Wednesday, July 19, 2006

HOT and steamy

I said....Steamy. Yup. Has that got your attention yet? Bet you didn't think I was talking about what it's like when you're canning on a really hot day, errr week! Ahh, but if I mention blackberry brandy jam, apple-plum chutney (pictured here), real homemade Asian style plum sauce, and spiced homemade applesauce, and you're into food, that might just make you feel even more excited. At least, it does around here. Every summer I try to can the things we really enjoy eating. I do it because:
1) it saves money
2) it tastes really good, and you can't buy this in the store
3) it's about 90% locally grown and/or organic (spices and sugar are not local, cinnamon and sugar are just not grown here)
4) this is "fast food" for foodies
These are in no particular order, and I'd say, repeat #2 several times and you'll see why I do this! However, this summer, I've been busy and it's disrupted my usual canning schedule. Usually, I can about once a week in the summer. It takes no more than 1.5 or 2 hours, I listen to an audio book while I do it, and then I rest and do actual work that earns money later.

This year, I've been swamped with real, live, paying work. Yet, the blackberries and plums dared come into season anyway. darn cheek! I bought them at the farmer's market and thought, well, I'd make time. Then we bought some apples to cook with the plums. The orchard somehow had half-bushels of apples for a low price, and my husband, thinking bigger is better, dived in. That's a lot of fruit. I've only used half of it, and I've done something like 8 cups each of blackberry brandy jam, applesauce and plum sauce and 12 cups of the chutney so far this week. There are only two of us. Too. Much. Fruit. Still and all, I'm jonesin for peaches...

If you thought I was crazy before hearing about the canning, you may know for sure now. Like most folks in the USA, we've had hot weather this week, with no sign of it lifting for another couple of days. Even with the air conditioning on, the upstairs of our house hovers around 85. The outside temperature is in the mid-nineties, but with our lovely Kentucky humidity, we'll hit heat indexes over 100 most days this week. The combination of living in an old house and conserving energy means that we don't lower the 'mometer on the thermostat any lower than 78-80...instead, we sweat a little, and I just try to sit in the cool part of the downstairs (it is always cool there) to knit all this wool. We also try to dry clothes outside in this heat, and we walk when we can. We think about sustainability, conservation and global warming a little bit... if reading about it isn't enough, I'm married to a scientist and I have asthma that is worsened by pollutants that hang out in the air on hot, smoggy days. For me, this isn't just a political thing. Breathing. I like it, and it's hard this time of year.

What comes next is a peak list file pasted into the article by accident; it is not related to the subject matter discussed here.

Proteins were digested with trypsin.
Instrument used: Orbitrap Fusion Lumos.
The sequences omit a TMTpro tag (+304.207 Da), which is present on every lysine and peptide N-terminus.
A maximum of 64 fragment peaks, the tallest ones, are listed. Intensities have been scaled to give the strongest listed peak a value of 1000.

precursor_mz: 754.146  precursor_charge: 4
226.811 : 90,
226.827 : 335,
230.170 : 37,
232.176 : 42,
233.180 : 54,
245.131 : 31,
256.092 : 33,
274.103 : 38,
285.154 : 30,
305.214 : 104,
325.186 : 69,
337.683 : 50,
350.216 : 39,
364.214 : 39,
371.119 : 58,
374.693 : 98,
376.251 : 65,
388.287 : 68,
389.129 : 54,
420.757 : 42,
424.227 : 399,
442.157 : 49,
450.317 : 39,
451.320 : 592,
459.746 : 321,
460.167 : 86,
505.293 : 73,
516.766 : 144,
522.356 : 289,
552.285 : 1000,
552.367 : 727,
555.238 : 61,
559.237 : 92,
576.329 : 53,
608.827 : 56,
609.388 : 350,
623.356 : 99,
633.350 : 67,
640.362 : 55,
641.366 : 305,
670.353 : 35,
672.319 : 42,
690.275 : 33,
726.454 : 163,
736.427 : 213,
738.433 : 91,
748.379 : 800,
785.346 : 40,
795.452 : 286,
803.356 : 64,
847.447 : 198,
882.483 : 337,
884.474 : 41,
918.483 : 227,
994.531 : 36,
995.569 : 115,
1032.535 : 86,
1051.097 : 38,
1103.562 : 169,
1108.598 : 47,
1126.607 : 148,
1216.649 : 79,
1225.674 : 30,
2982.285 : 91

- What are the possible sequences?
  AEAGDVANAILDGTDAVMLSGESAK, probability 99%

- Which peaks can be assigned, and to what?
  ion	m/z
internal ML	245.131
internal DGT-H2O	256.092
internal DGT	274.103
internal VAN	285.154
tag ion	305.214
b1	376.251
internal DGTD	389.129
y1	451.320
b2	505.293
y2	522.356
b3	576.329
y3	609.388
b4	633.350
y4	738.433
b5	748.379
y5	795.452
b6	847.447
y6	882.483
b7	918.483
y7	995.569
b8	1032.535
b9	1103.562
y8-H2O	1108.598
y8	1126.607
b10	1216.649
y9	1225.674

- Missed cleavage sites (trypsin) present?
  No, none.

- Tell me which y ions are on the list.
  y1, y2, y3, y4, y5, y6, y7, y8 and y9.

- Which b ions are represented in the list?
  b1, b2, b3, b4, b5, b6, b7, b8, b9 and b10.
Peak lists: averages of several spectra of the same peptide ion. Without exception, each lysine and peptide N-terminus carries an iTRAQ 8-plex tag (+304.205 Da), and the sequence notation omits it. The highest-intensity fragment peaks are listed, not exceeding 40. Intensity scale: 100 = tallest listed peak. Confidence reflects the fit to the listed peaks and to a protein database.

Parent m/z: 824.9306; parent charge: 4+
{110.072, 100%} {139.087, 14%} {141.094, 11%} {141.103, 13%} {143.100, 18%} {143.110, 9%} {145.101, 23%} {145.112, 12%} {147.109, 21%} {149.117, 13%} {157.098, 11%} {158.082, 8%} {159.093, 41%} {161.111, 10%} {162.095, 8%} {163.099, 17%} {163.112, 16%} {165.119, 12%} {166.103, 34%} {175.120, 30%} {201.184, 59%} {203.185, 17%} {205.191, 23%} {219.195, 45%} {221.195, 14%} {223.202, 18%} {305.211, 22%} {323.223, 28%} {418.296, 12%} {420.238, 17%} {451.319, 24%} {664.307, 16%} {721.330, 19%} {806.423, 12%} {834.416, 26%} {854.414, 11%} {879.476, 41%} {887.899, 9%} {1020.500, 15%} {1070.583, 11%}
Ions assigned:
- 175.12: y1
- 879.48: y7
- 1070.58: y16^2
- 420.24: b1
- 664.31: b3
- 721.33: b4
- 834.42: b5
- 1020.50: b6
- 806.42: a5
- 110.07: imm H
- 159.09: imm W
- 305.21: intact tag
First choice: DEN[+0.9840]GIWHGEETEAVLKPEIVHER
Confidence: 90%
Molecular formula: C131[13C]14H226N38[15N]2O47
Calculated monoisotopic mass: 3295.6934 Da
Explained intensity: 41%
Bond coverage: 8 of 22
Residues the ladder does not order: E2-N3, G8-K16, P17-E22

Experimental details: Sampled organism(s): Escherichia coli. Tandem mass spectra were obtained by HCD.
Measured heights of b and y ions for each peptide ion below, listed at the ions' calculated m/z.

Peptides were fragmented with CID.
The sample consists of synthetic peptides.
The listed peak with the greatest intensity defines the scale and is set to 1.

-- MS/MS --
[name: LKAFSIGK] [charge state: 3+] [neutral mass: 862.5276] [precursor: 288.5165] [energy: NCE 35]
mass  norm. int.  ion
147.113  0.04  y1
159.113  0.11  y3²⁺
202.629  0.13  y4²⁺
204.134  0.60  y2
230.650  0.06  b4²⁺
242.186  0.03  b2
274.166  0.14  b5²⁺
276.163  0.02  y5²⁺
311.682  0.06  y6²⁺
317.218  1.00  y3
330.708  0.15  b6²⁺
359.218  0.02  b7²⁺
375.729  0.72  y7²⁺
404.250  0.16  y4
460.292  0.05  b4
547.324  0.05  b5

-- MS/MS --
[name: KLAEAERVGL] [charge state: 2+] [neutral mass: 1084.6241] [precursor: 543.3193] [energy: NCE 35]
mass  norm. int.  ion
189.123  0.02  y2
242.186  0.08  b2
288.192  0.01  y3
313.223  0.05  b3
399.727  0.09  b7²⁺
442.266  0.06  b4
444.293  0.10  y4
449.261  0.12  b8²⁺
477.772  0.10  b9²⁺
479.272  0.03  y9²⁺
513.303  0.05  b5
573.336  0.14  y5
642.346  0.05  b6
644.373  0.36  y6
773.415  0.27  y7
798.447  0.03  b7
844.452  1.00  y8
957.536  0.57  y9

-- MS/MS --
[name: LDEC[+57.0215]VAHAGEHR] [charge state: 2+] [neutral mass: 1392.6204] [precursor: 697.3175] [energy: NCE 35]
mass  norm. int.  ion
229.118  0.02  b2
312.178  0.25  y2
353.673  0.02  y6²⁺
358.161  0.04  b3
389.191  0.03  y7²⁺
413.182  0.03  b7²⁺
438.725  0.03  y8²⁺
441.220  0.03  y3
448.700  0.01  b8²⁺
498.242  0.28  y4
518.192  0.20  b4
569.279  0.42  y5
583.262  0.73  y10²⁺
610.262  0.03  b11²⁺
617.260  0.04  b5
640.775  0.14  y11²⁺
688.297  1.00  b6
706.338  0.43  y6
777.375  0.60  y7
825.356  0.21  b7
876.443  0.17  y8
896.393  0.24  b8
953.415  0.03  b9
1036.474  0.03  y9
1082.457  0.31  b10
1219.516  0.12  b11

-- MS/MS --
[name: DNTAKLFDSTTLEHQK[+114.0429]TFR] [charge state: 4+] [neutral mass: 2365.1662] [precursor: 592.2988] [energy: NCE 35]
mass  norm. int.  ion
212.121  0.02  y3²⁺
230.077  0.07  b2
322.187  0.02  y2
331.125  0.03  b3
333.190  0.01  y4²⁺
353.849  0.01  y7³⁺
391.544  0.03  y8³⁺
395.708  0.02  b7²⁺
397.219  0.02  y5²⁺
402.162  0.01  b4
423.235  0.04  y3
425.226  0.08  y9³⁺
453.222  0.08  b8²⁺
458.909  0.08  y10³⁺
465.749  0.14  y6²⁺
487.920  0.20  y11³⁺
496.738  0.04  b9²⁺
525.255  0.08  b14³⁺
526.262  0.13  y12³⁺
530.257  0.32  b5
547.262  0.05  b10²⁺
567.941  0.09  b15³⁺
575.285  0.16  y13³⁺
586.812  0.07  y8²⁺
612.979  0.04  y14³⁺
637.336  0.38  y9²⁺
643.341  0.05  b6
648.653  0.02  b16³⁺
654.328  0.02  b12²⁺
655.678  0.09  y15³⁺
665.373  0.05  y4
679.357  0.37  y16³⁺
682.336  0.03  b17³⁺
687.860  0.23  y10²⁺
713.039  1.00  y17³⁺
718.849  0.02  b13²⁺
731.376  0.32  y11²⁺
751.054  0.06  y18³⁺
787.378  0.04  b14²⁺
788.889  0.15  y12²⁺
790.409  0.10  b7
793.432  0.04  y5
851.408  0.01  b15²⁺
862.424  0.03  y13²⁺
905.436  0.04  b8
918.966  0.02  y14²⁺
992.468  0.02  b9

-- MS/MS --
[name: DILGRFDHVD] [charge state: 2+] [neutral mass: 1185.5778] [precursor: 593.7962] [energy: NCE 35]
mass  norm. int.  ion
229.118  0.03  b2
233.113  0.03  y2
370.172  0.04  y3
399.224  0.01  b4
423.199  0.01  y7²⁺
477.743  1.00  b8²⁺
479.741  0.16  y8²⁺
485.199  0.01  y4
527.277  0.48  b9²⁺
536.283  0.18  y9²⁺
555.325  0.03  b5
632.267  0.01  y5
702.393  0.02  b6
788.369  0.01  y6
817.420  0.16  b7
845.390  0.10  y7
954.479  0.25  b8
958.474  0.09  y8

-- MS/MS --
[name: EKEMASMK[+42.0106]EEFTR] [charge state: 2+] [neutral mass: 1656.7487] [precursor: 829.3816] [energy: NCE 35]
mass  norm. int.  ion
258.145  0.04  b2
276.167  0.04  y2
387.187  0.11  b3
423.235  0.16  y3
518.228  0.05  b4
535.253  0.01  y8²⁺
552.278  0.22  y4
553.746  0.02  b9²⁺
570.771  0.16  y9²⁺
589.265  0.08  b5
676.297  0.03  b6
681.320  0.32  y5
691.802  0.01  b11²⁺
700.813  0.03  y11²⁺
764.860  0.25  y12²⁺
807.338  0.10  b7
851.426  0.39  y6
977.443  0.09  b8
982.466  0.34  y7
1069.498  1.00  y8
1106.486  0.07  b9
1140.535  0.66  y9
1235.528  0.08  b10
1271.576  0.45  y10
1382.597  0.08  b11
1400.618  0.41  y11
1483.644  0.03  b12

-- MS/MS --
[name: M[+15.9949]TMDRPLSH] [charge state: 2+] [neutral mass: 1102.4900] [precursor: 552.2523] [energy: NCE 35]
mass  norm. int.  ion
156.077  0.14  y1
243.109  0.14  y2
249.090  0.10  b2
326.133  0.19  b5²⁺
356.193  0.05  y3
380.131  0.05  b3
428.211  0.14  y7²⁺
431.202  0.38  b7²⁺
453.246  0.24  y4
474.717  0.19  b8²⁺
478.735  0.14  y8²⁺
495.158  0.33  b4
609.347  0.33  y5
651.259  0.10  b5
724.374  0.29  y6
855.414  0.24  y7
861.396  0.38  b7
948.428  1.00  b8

I'm fueling my canning and knitting frenzy (did I mention knitting half a sweater jacket already this week?) with a lot of produce. My favorite salad has been in abundance and helps me think daily of the Middle East, which is on my mind a lot now. Favorite salad is Middle Eastern: cut up tomatoes and cucumbers very small. Mince in some green olives. Add good olive oil and lemon juice, salt and pepper. I was able to eat this directly from my own garden earlier this week:

Last, but not least, our guys Harry and Sally are alternately limp and panting, and then somehow boosted magically into adolescents with attitude by a small amount of cool air conditioning. Barking at passers-by, retaining housetraining skills (Sally says, "oops! I was excited, Mom, sorry about the couch, good thing it's scotch guarded") and reasonable behavior: strictly optional in temperatures above 90.
caption: What? It's so hot. What do you want now?


Blogger alliesw said...

Thanks for the cool recipe in this hot weather! Sounds like you have PLENTY to do! Enjoy, and knit on!

July 21, 2006 at 1:07 PM  
Blogger PBnJ said...

Joanne! It ought to be against the law to make someone as hungry as you made me with this post!!!! :p
That salad sounds good. Is it called Tabouli? Yum!!!

July 21, 2006 at 1:14 PM  
Blogger e's knitting and spinning blog said...

The canning is wonderful!! We make that salad and have been pretty much only eating that lately. My fil planted too many cucumbers. They are coming out of our ears!!! Our tomatoes are not ready yet though:-(

July 22, 2006 at 6:51 AM  
Blogger Joanne said...

There are so many kinds of salad in the Middle East, and they all taste different...and none of those folks in the bomb shelters in Israel or those fleeing the bombing in Lebanon have much access to fresh produce at all these days. This brief explanation is for them:

My friend Elizabeth adds onion to her tomato and cucumber salad, and it is Shirazi. The cuke and tomato salad I described is mainly called "salad" in Israel. In the USA, I've heard it called Middle Eastern and Israeli salad. It is often the "standard" salad-with variations- that people make at home in Israel and in Lebanon.

Tabouli has bulgur wheat, parsley, mint, tomatoes, mint, and sometimes cucumber or other greens..along with lemon and oil.

Fattoush has lettuce in it, pita, sumac, mint, parsley, cucumbers, tomatoes, garlic, and lemon and olive oil.

There are many other kinds of salad--eggplant, for instance (too numerous to describe here) and others. I hope that soon, everyone in the Middle East will be back to eating salad at their own dinner tables, in peace, again.

July 27, 2006 at 9:25 AM  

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